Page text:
Research Urged to Improve MSD Reporting by Health Workers
More research, better occupational injury and illness surveillance by occupational health nurses, and action by state legislators and professional advocacy groups are needed to improve the scant data available for work-related musculoskeletal disorders among health care workers, an educator who has studied the problem extensively writes in the December issue of the AAOHN Journal. Dr. Nancy N. Menzel, Ph.D., RN, COHN-S, an associate professor of community health in the UNLV School of Nursing's Department of Psychosocial Nursing, says better data are needed because the WMSD problem in this population is significant and underreported, and also because a growing number of U.S. states are enacting safe patient handling laws that require hospitals and health care facilities to implement programs that reduce WMSDs.
Menzel's article lists several reasons why RNs, LPNs, and other health workers underreport WMSDs: Some have cited peer pressure and employer incentives not to report injuries, and others say they are frustrated with the workers' compensation process and prefer to self-manage their injuries by rescheduling shifts and taking vacation time. Modified duty programs at many health facilities may contribute to the underreporting, Menzel wrote.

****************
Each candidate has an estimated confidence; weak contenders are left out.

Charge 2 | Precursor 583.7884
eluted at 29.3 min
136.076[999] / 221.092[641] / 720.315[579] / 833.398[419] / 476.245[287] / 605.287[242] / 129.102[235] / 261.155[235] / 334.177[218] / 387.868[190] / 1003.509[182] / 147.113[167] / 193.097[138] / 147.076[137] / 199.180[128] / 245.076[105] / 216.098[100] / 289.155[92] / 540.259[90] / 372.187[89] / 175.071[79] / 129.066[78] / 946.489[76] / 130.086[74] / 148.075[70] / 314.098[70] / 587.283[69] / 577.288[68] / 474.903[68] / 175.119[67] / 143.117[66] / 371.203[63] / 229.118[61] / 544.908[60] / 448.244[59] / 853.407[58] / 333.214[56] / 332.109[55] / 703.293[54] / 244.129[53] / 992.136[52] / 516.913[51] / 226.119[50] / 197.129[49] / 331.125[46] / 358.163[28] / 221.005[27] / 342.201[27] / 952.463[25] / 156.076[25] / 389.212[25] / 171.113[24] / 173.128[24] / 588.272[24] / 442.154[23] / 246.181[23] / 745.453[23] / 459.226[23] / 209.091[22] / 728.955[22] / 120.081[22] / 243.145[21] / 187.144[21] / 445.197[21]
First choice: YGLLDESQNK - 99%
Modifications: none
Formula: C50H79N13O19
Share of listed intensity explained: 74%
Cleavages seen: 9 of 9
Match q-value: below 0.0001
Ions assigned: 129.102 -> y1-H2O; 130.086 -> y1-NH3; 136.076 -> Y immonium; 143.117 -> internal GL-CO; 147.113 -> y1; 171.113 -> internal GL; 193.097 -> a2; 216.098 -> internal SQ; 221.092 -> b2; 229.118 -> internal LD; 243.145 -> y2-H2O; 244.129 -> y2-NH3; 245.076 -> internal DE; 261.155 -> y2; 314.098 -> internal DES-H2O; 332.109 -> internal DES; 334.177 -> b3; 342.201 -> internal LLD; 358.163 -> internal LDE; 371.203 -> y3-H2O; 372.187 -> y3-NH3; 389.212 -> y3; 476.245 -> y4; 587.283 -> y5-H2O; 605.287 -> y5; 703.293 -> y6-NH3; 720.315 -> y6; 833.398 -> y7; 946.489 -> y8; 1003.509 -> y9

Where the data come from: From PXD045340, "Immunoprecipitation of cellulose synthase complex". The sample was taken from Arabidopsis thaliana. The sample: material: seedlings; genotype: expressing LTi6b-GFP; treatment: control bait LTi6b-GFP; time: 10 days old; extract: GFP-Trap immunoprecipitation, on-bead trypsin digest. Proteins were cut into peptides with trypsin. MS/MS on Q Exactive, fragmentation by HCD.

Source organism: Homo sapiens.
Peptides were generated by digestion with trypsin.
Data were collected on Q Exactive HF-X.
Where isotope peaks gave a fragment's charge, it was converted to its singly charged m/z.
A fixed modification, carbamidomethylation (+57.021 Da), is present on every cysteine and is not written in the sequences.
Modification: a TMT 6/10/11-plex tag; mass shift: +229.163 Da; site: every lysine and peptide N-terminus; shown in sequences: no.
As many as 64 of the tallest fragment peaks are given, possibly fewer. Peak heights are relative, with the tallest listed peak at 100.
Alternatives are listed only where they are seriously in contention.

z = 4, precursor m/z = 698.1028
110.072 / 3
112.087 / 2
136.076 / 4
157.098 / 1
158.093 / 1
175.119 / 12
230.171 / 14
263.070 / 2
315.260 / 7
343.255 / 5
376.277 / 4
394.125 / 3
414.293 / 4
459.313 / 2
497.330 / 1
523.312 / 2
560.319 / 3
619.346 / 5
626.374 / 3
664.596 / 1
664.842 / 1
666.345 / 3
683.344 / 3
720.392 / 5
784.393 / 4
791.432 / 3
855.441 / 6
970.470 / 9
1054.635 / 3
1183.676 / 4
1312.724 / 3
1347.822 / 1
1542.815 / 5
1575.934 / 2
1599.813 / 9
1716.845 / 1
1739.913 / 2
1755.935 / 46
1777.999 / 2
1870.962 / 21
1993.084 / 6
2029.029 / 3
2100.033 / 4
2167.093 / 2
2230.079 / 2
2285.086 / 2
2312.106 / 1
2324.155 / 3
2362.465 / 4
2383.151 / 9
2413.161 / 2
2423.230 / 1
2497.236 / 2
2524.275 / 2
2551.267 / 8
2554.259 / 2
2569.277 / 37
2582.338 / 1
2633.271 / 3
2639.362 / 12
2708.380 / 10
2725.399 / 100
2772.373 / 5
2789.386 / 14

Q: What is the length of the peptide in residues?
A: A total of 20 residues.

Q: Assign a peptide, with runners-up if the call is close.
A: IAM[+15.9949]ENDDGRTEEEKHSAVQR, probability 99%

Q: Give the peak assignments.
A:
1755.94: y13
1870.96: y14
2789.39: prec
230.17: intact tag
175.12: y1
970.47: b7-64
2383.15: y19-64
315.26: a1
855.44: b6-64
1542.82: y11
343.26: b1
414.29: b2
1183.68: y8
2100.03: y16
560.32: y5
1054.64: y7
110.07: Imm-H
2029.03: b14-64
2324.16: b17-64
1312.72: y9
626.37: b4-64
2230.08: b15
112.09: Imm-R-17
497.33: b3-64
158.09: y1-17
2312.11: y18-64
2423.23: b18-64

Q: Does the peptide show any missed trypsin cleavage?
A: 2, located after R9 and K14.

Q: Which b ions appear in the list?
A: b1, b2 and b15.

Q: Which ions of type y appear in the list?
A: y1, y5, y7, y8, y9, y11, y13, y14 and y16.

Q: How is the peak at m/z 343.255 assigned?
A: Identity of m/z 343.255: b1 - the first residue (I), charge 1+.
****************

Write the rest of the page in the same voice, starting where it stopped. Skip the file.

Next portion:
Her article (December 2008, vol. 56, No. 12, pp. 487-494) includes a chart of recent state patient handling laws (Texas, Washington, Rhode Island, New York, Minnesota, New Jersey, and Maryland have enacted them, and eight other states' legislature have considered bills in recent years, she writes) and a chart listing 11 studies, many of them published in 2005-2008, that have confirmed significant underreporting in Bureau of Labor Statistics-reported estimates of injuries and illnesses.
Menzel (firstname.lastname@example.org) is a Fellow of the American Association of Occupational Health Nurses who has published articles in this and many other journals; her research focus is the health of workers, and she has conducted studies on preventing WMSDs in health care workers and collaborated in a NIOSH-funded project to revise the curricula of nursing schools to include safe patient handling principles.